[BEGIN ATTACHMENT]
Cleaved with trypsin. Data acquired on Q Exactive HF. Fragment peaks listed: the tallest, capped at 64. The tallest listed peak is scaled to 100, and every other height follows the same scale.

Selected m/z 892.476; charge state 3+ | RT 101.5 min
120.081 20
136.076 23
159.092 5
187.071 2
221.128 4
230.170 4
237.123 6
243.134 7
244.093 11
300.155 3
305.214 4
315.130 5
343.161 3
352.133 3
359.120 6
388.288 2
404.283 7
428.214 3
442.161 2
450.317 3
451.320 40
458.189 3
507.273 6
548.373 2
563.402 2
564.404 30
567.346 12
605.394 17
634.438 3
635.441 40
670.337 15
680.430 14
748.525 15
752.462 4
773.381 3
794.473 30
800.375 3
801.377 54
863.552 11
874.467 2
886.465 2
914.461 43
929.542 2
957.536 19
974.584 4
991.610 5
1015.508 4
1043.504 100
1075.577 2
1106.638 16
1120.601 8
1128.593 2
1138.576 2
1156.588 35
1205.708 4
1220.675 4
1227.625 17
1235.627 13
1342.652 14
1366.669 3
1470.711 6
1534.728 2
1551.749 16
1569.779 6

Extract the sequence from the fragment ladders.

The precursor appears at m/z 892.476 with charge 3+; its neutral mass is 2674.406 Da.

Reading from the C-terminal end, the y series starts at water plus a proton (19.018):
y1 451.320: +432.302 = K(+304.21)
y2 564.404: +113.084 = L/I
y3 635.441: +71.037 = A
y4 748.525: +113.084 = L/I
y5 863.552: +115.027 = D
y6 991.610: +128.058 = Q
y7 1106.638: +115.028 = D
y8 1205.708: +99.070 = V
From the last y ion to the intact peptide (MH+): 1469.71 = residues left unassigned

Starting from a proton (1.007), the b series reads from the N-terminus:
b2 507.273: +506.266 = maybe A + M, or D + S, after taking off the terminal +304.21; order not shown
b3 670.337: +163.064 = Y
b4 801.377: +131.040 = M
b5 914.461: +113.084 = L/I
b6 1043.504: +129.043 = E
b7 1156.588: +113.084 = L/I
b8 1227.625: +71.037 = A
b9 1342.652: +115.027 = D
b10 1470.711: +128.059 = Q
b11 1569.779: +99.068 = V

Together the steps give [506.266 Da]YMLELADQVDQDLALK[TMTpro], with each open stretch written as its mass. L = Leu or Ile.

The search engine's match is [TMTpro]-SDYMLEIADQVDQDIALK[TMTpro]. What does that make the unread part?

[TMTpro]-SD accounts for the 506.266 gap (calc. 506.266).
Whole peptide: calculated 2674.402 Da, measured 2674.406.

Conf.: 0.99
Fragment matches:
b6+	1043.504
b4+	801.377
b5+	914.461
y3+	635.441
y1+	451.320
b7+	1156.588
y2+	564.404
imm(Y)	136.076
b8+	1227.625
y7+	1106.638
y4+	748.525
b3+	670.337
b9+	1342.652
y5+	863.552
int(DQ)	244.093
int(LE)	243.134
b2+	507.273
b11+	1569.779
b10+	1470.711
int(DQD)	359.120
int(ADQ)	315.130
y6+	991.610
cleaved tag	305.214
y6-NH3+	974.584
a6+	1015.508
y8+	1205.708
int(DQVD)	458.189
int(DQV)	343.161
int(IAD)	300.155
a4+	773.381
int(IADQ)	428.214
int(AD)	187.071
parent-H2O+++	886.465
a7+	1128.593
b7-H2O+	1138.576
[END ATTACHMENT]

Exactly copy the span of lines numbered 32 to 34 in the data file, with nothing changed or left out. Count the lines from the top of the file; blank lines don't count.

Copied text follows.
635.441 40
670.337 15
680.430 14